By Dejan Kovacevic, PITTSBURGH TRIBUNE-REVIEW
Sunday, February 5, 2012
INDIANAPOLIS — That richly traveled road from Pittsburgh to Canton gained four more followers Saturday with the Pro Football Hall of Fame elections of center Dermontti Dawson and cornerback Jack Butler of the Steelers, running back Curtis Martin of Allderdice High School and Pitt and defensive end Chris Doleman of Pitt.
Still no Bus on that road, though.
Jerome Bettis, who barreled his way to the NFL's No. 6 all-time rushing yardage with 13,662, fell short of election in his second year of eligibility. The 44-member selection committee, which met yesterday at the Super Bowl XLVI media hotel, doesn't release vote totals, but Bettis fell short of the 80 percent needed to join the class of six that also included offensive tackle Willie Roaf and defensive tackle Cortez Kennedy.
Enshrinement will be Aug. 4 in Canton.
Bettis didn't even make the cut of 10 out of the 15 modern-day finalists entering the day. Martin, like Bettis in his second year of eligibility, had the edge with a committee that was reluctant to add two running backs in the same class. In Bettis' first year, Marshall Faulk got the nod.
No more than five modern-era candidates can be elected in one class.
Dawson, 46, was seen by many in the football community as woefully overdue, finally making it in his eighth year of eligibility. He was born in Lexington, Ky., where he lives and works as a real estate developer. After a brilliant career at the University of Kentucky, he became a six-time All-Pro and seven-time Pro Bowl selection in 13 seasons with the Steelers, retiring after 2000.
"It's a great honor to be elected," Dawson said. "I never would have thought I'd be in this position. I feel very fortunate. It's something my kids and grandkids can see, to take a look at what their granddad did."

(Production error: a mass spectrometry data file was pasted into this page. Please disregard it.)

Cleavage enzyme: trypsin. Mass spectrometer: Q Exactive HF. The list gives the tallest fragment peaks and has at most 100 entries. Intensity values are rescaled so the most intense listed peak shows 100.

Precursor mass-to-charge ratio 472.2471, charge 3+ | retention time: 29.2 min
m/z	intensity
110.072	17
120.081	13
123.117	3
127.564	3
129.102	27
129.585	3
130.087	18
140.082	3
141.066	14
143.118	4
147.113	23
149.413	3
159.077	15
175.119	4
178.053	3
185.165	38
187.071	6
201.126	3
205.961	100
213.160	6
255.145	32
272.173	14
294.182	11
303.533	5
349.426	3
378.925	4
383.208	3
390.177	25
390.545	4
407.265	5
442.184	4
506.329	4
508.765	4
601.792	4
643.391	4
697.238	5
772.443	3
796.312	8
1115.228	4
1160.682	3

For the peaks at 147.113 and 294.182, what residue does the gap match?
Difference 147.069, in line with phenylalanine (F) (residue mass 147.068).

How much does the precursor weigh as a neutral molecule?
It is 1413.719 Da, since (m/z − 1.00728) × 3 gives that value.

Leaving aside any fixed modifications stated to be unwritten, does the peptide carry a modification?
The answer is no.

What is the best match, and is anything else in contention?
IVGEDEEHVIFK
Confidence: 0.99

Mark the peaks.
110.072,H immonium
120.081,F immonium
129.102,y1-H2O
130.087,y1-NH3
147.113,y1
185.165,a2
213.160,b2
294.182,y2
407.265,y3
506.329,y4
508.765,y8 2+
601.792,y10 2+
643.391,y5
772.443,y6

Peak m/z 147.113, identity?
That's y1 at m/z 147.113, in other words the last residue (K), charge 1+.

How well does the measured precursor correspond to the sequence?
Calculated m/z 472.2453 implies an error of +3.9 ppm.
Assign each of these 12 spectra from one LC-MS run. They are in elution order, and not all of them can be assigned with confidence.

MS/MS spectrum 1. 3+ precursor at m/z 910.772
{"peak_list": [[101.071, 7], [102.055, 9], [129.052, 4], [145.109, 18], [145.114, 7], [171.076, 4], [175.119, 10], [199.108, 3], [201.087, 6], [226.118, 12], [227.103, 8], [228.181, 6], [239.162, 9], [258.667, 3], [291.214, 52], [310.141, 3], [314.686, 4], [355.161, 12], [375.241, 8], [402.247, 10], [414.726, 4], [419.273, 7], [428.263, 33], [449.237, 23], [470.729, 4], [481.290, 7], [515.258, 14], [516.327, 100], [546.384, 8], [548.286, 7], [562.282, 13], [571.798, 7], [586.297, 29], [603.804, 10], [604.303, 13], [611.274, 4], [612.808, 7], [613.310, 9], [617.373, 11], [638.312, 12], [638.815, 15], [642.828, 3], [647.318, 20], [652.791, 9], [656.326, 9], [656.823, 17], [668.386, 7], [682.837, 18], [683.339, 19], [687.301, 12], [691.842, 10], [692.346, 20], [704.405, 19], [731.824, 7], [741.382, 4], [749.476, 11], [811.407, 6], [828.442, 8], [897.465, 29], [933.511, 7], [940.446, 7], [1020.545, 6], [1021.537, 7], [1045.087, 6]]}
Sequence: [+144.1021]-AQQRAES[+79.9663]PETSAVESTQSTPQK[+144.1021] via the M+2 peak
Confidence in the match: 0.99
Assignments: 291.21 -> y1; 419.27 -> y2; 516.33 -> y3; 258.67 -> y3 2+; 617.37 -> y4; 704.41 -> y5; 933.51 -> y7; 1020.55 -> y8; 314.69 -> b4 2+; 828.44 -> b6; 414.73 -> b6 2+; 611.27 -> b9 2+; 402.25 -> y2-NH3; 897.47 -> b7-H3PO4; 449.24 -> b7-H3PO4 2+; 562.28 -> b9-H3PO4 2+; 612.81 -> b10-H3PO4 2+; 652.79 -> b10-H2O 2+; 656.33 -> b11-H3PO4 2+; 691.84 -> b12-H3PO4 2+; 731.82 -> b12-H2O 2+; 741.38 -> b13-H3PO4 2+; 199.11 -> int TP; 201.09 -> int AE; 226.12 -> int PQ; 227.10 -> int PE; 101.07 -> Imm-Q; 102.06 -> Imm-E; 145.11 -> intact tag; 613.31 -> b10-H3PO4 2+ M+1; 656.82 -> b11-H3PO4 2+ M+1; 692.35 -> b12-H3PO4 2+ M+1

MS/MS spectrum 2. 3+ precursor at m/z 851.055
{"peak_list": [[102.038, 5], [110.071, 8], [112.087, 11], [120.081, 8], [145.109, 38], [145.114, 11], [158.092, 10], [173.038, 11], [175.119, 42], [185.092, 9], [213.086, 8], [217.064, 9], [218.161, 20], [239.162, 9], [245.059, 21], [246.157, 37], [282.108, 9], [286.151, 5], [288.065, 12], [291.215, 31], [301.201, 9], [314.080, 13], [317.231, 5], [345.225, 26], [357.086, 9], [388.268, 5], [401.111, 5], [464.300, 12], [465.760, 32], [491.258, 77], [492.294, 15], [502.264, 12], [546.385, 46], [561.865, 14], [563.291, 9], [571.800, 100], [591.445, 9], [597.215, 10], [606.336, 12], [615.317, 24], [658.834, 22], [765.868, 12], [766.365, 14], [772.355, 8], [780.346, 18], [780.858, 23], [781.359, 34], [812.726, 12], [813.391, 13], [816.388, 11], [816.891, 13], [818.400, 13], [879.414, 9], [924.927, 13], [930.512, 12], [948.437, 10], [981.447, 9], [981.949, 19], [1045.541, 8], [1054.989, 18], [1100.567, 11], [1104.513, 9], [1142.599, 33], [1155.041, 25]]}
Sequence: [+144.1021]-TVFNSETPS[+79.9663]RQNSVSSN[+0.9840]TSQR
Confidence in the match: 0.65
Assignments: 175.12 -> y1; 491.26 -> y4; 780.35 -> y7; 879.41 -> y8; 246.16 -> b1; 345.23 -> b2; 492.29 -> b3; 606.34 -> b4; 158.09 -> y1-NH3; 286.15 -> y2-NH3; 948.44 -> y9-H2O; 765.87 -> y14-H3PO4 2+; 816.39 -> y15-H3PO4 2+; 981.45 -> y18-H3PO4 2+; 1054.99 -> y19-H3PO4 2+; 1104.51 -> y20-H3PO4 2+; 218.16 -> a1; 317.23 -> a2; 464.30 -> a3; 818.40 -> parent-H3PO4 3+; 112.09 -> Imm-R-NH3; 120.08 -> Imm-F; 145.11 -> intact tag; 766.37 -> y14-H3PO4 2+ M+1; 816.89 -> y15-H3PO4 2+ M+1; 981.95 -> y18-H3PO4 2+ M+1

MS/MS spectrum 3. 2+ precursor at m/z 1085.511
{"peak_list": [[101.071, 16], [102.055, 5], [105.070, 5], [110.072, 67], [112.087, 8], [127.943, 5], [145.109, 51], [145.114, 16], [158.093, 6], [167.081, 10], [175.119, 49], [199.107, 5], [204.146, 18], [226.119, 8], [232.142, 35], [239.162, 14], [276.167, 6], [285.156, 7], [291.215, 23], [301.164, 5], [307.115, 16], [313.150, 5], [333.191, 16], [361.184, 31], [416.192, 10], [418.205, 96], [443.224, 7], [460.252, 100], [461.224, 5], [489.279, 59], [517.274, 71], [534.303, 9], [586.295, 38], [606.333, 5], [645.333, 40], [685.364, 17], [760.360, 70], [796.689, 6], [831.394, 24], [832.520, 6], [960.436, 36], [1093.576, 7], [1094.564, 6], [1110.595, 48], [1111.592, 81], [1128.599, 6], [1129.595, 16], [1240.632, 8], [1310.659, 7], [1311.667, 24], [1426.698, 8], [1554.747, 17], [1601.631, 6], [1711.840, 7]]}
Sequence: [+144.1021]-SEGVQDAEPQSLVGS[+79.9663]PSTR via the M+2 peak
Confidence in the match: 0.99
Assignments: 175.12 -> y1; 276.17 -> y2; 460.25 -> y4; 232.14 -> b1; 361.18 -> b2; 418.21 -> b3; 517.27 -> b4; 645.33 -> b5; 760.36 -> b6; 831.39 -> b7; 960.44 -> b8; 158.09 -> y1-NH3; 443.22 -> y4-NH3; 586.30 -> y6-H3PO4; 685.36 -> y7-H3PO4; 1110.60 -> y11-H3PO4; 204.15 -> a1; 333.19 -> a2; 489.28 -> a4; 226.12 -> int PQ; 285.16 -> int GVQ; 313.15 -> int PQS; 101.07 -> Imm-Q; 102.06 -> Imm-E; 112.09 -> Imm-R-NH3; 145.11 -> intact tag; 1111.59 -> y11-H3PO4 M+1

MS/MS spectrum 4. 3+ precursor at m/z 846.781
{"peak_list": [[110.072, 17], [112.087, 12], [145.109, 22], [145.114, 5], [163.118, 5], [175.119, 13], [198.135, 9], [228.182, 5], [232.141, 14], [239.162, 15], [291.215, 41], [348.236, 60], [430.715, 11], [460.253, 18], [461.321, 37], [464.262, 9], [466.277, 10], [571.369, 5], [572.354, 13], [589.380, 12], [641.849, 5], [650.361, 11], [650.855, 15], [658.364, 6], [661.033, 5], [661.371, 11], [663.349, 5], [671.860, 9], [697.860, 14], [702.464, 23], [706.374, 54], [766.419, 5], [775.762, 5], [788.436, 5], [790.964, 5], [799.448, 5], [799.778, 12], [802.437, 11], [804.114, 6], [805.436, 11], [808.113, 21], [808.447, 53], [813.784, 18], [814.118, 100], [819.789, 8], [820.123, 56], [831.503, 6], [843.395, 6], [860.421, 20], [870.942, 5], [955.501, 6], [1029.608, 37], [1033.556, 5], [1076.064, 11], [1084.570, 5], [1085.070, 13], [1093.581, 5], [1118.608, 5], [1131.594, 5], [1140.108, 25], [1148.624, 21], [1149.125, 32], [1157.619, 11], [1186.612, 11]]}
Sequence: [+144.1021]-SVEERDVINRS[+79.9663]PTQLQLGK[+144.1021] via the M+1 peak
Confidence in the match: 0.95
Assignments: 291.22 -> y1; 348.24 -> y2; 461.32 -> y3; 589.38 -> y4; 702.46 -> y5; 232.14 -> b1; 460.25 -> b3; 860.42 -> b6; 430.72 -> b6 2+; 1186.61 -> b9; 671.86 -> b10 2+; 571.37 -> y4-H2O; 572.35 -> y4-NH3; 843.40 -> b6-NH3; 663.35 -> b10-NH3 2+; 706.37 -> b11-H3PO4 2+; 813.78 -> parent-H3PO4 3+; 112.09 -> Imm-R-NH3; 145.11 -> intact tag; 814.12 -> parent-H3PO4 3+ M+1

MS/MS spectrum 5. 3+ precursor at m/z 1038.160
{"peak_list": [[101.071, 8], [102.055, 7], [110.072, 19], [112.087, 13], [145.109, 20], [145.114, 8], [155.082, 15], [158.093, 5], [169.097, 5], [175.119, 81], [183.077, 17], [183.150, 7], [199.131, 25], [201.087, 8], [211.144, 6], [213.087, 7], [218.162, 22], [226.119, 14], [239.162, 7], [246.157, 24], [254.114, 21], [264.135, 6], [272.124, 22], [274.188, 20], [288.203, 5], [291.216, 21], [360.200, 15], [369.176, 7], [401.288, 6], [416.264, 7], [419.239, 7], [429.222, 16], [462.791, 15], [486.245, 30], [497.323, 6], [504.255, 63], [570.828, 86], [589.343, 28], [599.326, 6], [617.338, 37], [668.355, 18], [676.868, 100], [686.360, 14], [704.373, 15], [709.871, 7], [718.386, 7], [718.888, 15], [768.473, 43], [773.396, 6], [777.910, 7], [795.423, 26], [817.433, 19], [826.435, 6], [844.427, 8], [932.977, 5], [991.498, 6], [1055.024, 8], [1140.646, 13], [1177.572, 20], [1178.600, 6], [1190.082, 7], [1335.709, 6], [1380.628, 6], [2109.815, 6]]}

Following the Hall of Fame footsteps of Mike Webster, Dawson might have been even better. His streak of 170 consecutive games was second-longest in franchise history, and his extraordinary athleticism for a big man - he was nationally ranked in discus and the shot put in high school -- afforded him a then-rare ability to lead sweeps and execute blocks as far downfield as the safety.
"Kudos to Dermontti," former Steelers coach Bill Cowher said. "He played center better than any other during my 22 years of coaching. A true professional and better person."
Before Webster, Ray Mansfield held the Steelers' center position in 1966-75, making for a three-player, 35-year run unlike any in NFL history.
"I learned a lot from Mike Webster in my first year, how to take care of yourself, how to prepare," Dawson said. "That's something I always valued, and it means so much to me to join this group."
As friendly off the field as he was fiery on it, Dawson was held in such high regard that the Steelers' offensive linemen showed up at the Super Bowl's Media Day in 2009 wearing his No. 63 jerseys to support his Hall induction.
The elections of Dawson and Butler, the only choice of the Hall's senior committee, raised the Steelers' Hall total to 20 who spent significant time with the organization. Dawson joined cornerback Rod Woodson (2009) as just the second player from the post-dynasty era.